– The slow death of my hometown (Aberdeen, WA) has had the greatest affect on me as person.
– I may or may not have founded The Comstock Commission in 2008.

—  —  —

Under the Influence. Gabe’s influences include, but are not limited to:

 
http://www.youtube.com/watch?v=KK18NP4kB7U 
Men of Substance. “The Bandit (Burt Reynolds’ character in Smokey and the Bandit), Hunter Stockton Thompson, Jack Tripper (Three’s Company character) and Steve McQueen.”

 
 
Wild Women. “Jane Birkin, The Runaways, Lynda Carter, Nancy Sinatra.”

 http://www.youtube.com/watch?v=Tt0xxAMTp8M
 
Miscellaneous: “That poster of Farrah Fawcett, girls that roller skate, Evel Knievel, being put in/let out of handcuffs, Lynyrd Skynyrd, Molly Hatchet, Apocalypse Now, One Flew Over the Cuckoo’s Nest, skinned knees, cherry bombs. As is probably evident by now, I left my heart in the Aberdeen of the ’70s.” [See Gabe’s Tumblr for further odds, ends and vintage awesomeness.]

—  —  —

Made from America. A few of our favorite Horses Cut Shop shirts (which double as a checklist for your next road trip). All are made in the USA and benefit the independent businesses that emblazon them.


L-R: Comet Tavern, Seattle | Amoeba Music, SF | Wolski’s Tavern, Milwaukee
Twin Anchors, Chicago | Hole in the Wall, Austin


L-R: Moby Dick’s, Minneapolis | Kelly’s Olympian, Portland
Pete Paulsen’s House of Wheels, San Leandro | Sunset Sound, Hollywood | Baranof, Seattle

 

SHOP ALL: HORSES CUT SHOP

 
 

[Portrait of Gabe Johnson by Angel Ceballos. Still-life photos courtesy of Horses Cut Shop.]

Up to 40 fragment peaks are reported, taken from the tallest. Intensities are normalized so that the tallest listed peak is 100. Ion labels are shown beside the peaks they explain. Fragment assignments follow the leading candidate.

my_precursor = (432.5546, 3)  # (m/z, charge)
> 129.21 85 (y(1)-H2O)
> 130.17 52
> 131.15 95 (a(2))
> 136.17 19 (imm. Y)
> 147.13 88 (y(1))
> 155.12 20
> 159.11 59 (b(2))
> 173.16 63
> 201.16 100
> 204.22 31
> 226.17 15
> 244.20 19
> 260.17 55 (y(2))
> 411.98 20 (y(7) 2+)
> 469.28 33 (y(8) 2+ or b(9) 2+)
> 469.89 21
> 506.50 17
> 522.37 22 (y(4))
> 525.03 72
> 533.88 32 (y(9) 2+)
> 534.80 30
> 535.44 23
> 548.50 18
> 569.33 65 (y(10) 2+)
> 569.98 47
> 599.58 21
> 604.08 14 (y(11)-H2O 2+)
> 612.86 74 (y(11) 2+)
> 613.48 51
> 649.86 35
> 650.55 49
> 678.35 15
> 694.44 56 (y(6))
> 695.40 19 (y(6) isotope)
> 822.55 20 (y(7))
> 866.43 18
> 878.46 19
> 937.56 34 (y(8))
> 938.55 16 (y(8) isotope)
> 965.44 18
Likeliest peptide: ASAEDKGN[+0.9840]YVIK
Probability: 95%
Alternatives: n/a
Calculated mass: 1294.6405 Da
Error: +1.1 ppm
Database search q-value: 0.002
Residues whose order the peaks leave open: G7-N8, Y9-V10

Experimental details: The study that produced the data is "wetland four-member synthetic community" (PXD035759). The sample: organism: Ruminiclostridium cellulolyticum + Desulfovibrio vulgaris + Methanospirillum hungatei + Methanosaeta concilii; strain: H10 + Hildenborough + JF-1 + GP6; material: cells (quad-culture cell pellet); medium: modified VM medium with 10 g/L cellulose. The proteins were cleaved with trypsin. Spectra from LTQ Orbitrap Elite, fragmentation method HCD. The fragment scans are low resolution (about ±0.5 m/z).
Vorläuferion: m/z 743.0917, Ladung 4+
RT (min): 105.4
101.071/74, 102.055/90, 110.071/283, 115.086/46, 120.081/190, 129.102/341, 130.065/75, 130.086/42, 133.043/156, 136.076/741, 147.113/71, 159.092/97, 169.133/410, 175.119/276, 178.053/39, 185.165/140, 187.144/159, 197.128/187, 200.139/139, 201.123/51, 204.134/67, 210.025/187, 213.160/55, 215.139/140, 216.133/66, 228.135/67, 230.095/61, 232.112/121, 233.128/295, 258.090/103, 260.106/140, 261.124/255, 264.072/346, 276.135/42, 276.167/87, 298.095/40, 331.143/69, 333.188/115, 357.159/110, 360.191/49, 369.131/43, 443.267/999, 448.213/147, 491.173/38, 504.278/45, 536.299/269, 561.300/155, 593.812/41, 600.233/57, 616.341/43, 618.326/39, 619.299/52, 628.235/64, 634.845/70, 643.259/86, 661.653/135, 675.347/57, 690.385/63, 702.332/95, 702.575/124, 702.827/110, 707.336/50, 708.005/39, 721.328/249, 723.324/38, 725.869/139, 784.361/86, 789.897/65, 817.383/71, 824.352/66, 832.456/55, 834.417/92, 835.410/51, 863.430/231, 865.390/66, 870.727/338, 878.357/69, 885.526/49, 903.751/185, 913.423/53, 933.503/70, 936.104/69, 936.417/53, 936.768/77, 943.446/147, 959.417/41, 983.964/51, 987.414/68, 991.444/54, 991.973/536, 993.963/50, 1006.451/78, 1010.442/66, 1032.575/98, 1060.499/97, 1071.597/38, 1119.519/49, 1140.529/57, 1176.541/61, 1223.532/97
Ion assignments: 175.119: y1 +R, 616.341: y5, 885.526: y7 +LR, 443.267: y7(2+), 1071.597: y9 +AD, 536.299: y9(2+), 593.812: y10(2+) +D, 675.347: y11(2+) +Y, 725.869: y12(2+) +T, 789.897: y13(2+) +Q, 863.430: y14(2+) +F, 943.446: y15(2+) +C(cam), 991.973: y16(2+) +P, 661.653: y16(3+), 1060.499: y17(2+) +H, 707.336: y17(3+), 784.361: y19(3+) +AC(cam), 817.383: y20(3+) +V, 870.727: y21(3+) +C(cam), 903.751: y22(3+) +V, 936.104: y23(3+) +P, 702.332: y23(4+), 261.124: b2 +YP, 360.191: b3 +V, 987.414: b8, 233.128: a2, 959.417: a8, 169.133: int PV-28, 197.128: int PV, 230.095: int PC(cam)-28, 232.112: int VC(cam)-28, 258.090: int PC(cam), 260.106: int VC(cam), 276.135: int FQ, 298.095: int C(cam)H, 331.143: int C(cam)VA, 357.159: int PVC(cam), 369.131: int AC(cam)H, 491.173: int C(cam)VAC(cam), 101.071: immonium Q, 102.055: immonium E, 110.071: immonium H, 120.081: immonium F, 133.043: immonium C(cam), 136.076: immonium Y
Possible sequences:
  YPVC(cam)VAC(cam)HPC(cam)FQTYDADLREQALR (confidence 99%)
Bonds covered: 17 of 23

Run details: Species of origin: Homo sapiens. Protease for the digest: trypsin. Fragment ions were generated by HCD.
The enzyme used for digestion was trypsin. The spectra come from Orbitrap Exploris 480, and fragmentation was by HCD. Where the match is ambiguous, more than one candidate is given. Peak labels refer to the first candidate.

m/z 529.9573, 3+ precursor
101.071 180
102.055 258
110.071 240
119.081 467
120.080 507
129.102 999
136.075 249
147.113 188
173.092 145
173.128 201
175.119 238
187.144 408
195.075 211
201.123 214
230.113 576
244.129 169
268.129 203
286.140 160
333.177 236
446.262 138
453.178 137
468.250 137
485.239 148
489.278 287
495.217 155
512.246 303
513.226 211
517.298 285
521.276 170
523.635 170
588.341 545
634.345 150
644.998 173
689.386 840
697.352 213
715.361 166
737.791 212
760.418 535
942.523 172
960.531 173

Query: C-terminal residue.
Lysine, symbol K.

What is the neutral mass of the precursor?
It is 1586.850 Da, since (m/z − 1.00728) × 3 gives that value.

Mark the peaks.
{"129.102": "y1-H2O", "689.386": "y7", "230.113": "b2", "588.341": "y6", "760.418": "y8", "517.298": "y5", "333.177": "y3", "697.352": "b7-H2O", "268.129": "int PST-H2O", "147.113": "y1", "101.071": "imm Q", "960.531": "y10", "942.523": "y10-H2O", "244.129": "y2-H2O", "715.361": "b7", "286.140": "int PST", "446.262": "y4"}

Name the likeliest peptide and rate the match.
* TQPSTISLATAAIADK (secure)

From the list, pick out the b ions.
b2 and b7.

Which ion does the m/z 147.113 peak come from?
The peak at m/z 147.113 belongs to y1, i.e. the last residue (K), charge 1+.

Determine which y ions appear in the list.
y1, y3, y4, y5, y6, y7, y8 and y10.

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If you’ve caught much Fashion Week coverage, either on this site or elsewhere, you’ve likely realized: The collections that visionary designers send down runways are in fact NOT explicit instructions on how they’d like to see you—the average, intelligent, style-aware male—dress yourself come next season.

What these spectacles of immaculately crafted clothing-as-art do provide, if approached with an open mind, is a window into  the extreme end of a designer’s current mindset. The best among them translate their inner vision into a performative presentation that makes you think—and no one puts on a more thought-provoking show than Thom Browne.

While previous Thom Browne productions (and they truly are that, with models not just walking, but often enacting odd tasks in surreal environments) have tackled aspects of Americana—preps, punks, astronauts—his most recent, Spring 2014, unveiled in Paris yesterday, is the first to hoist a patriotic color palette of red, white and blue. There were even stars and bars imprinted on the train of an elaborate officer’s coat (left) and the midriff of the red jacket at right.

To be fair, conventionally anti-menswear motifs like sleeveless coats, doily-trimmed socks, and, well, skirts, may have suggested a subversive satire on nationalism. Browne himself left his message open-ended as always, though—so we’re going to take it as all the more reason to go all-American for Independence Day this Thursday. Shop our favorites below, and more options here: Americana.



Obey tank top | Brixton hat | Sub_Urban Riot tank top
O’Neill board shorts | O’Neill tank top | Fossil watch

 

Clearly an expert multi-tasker, Browne also designs womenswear—as well as Moncler Gamme Bleu, an experimental, sport-inspired men’s line for down-jacket innovators Moncler. Recent collections have delved deep into the sartorial treasure troves of fencing, Indy racing and the Highland Games. Spring ’14, presented in Milan recently, took a fresh look at the traditional British game of cricket.